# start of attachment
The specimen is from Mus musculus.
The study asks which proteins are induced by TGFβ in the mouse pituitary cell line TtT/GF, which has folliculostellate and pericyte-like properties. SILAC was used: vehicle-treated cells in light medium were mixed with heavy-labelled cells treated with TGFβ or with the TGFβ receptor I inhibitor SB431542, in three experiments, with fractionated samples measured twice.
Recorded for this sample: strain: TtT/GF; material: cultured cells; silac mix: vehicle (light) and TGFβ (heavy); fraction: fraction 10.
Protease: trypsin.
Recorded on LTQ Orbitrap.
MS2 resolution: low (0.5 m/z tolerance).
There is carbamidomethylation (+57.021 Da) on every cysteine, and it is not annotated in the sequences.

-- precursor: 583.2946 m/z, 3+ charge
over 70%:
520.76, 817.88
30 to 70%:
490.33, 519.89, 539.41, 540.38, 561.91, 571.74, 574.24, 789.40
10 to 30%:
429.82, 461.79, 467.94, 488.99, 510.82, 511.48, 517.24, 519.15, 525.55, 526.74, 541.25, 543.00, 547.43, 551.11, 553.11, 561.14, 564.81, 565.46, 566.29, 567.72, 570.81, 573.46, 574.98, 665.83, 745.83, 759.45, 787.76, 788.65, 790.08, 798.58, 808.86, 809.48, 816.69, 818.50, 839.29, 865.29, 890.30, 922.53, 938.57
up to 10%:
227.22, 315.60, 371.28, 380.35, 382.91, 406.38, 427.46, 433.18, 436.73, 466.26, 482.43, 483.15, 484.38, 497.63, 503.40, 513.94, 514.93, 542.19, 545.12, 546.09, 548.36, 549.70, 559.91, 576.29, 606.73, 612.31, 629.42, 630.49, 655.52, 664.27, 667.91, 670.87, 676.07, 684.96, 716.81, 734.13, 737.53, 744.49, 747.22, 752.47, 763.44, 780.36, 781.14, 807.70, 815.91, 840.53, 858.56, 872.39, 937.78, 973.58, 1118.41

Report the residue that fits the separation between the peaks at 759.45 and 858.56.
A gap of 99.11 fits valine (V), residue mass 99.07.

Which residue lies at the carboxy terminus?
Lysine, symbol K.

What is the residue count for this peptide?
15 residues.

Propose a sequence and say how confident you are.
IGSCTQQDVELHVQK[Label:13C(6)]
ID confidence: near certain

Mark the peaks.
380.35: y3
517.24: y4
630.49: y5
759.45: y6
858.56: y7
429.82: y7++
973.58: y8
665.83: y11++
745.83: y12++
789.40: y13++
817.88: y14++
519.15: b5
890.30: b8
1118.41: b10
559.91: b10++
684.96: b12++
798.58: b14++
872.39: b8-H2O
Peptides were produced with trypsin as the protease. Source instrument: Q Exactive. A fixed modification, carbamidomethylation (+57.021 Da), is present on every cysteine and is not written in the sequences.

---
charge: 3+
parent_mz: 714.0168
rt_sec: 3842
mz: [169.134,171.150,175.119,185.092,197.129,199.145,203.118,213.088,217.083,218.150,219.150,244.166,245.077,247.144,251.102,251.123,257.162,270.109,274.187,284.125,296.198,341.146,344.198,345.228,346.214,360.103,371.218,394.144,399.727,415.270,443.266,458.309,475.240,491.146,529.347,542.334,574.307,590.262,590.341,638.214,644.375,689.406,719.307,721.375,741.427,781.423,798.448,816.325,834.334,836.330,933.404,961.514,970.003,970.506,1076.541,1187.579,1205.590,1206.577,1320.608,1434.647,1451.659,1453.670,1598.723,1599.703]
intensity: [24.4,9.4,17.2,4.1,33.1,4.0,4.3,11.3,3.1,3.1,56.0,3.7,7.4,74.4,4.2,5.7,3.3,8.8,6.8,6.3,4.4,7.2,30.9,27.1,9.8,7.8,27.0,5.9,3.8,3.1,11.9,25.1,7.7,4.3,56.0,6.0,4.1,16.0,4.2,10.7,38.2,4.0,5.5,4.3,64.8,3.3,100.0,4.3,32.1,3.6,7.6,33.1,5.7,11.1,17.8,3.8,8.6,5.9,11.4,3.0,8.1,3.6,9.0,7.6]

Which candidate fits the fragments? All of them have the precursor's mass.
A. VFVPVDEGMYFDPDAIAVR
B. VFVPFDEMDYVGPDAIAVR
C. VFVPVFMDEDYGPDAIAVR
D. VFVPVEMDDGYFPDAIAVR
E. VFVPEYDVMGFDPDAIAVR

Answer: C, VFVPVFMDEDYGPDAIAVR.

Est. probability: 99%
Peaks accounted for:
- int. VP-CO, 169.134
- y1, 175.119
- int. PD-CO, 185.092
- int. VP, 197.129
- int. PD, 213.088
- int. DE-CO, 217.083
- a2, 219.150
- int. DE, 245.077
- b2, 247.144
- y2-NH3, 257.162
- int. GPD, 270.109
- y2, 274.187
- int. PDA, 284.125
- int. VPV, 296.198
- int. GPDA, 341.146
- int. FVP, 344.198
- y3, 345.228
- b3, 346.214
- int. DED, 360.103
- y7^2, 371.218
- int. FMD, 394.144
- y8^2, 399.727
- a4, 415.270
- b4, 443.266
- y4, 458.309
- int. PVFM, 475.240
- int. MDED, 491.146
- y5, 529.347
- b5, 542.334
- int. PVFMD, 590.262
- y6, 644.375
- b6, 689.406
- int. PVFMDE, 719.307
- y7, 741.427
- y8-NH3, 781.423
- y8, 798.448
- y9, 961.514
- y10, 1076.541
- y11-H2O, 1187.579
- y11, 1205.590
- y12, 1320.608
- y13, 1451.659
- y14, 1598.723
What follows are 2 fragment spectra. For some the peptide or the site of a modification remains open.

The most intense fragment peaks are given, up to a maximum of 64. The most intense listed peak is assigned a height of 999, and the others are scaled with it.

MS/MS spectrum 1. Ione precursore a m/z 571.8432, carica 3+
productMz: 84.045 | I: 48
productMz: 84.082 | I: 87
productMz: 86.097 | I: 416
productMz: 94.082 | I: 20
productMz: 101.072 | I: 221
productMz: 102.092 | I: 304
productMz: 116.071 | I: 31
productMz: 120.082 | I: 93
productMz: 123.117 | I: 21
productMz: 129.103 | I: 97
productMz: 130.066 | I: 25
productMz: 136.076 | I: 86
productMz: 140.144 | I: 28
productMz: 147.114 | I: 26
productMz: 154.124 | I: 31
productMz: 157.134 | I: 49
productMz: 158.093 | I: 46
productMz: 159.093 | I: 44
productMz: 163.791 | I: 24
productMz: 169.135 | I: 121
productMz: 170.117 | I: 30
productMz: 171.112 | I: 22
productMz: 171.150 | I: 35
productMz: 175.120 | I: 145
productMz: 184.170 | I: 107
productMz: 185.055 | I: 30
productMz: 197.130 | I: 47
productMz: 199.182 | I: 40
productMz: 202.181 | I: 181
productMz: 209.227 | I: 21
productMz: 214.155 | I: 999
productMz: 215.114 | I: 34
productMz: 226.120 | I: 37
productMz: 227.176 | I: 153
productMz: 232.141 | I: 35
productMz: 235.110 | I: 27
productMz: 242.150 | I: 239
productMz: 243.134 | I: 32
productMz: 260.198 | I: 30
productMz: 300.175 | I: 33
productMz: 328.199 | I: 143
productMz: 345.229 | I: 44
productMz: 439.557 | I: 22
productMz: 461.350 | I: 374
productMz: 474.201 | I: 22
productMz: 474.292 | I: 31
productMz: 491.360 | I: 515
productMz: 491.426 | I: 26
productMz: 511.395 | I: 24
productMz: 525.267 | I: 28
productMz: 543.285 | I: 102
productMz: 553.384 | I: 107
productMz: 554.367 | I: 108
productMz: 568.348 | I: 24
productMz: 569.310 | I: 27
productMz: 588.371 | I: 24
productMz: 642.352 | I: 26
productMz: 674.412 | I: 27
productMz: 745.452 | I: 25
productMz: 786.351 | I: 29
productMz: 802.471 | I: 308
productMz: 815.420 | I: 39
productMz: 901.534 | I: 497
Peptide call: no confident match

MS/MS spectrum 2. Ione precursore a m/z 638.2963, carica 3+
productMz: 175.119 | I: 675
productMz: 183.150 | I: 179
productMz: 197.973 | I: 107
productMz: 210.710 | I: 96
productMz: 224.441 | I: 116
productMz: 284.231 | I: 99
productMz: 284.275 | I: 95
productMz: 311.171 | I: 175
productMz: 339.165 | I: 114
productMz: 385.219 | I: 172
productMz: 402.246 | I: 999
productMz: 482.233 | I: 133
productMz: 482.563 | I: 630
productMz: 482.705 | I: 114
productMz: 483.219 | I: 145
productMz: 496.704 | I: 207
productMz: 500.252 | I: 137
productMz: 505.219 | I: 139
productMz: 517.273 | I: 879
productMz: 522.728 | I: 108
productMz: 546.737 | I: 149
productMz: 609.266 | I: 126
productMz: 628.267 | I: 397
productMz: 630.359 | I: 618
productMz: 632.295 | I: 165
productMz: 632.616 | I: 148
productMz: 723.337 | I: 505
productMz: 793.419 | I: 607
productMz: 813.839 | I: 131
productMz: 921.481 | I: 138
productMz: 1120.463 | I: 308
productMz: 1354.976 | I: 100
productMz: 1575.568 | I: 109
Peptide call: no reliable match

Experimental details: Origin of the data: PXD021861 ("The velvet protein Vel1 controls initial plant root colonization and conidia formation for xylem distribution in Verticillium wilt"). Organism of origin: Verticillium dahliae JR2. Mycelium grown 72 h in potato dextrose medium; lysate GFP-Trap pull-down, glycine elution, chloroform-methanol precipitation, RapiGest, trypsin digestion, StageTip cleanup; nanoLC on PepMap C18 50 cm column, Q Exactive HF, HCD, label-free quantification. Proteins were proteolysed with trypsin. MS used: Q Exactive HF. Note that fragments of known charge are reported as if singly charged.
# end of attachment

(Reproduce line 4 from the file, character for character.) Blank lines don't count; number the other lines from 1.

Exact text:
Protease: trypsin.